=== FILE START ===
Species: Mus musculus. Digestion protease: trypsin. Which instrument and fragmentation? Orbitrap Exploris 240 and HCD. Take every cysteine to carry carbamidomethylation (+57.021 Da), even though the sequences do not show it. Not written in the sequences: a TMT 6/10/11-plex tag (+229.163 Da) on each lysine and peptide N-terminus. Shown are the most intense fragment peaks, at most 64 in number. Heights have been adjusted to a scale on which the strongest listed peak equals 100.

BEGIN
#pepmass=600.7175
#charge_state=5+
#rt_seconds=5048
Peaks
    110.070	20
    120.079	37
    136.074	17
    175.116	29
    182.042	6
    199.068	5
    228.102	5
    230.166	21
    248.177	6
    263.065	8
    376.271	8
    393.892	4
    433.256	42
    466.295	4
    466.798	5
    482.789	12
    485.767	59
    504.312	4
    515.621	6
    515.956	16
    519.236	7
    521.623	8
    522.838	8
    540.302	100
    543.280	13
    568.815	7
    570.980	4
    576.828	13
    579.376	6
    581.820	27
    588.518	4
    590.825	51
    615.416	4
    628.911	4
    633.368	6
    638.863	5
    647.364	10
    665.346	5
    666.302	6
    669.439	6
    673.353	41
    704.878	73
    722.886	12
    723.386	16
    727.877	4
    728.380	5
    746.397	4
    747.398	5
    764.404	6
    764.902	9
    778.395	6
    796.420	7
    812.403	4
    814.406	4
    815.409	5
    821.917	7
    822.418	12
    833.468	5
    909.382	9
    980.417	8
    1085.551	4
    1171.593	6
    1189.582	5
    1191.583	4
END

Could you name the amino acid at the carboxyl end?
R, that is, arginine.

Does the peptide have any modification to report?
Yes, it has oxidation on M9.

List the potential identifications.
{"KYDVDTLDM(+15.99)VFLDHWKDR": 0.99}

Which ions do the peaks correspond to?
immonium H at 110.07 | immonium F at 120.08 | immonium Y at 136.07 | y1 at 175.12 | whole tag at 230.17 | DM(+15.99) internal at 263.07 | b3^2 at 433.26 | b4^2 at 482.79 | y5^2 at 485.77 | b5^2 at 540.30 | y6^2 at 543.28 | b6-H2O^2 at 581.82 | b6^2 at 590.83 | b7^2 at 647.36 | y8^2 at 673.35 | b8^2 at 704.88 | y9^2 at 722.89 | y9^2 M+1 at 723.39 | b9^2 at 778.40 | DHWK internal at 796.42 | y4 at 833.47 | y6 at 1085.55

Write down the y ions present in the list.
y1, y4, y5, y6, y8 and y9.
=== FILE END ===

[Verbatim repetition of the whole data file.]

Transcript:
Species: Mus musculus. Digestion protease: trypsin. Which instrument and fragmentation? Orbitrap Exploris 240 and HCD. Take every cysteine to carry carbamidomethylation (+57.021 Da), even though the sequences do not show it. Not written in the sequences: a TMT 6/10/11-plex tag (+229.163 Da) on each lysine and peptide N-terminus. Shown are the most intense fragment peaks, at most 64 in number. Heights have been adjusted to a scale on which the strongest listed peak equals 100.

BEGIN
#pepmass=600.7175
#charge_state=5+
#rt_seconds=5048
Peaks
    110.070	20
    120.079	37
    136.074	17
    175.116	29
    182.042	6
    199.068	5
    228.102	5
    230.166	21
    248.177	6
    263.065	8
    376.271	8
    393.892	4
    433.256	42
    466.295	4
    466.798	5
    482.789	12
    485.767	59
    504.312	4
    515.621	6
    515.956	16
    519.236	7
    521.623	8
    522.838	8
    540.302	100
    543.280	13
    568.815	7
    570.980	4
    576.828	13
    579.376	6
    581.820	27
    588.518	4
    590.825	51
    615.416	4
    628.911	4
    633.368	6
    638.863	5
    647.364	10
    665.346	5
    666.302	6
    669.439	6
    673.353	41
    704.878	73
    722.886	12
    723.386	16
    727.877	4
    728.380	5
    746.397	4
    747.398	5
    764.404	6
    764.902	9
    778.395	6
    796.420	7
    812.403	4
    814.406	4
    815.409	5
    821.917	7
    822.418	12
    833.468	5
    909.382	9
    980.417	8
    1085.551	4
    1171.593	6
    1189.582	5
    1191.583	4
END

Could you name the amino acid at the carboxyl end?
R, that is, arginine.

Does the peptide have any modification to report?
Yes, it has oxidation on M9.

List the potential identifications.
{"KYDVDTLDM(+15.99)VFLDHWKDR": 0.99}

Which ions do the peaks correspond to?
immonium H at 110.07 | immonium F at 120.08 | immonium Y at 136.07 | y1 at 175.12 | whole tag at 230.17 | DM(+15.99) internal at 263.07 | b3^2 at 433.26 | b4^2 at 482.79 | y5^2 at 485.77 | b5^2 at 540.30 | y6^2 at 543.28 | b6-H2O^2 at 581.82 | b6^2 at 590.83 | b7^2 at 647.36 | y8^2 at 673.35 | b8^2 at 704.88 | y9^2 at 722.89 | y9^2 M+1 at 723.39 | b9^2 at 778.40 | DHWK internal at 796.42 | y4 at 833.47 | y6 at 1085.55

Write down the y ions present in the list.
y1, y4, y5, y6, y8 and y9.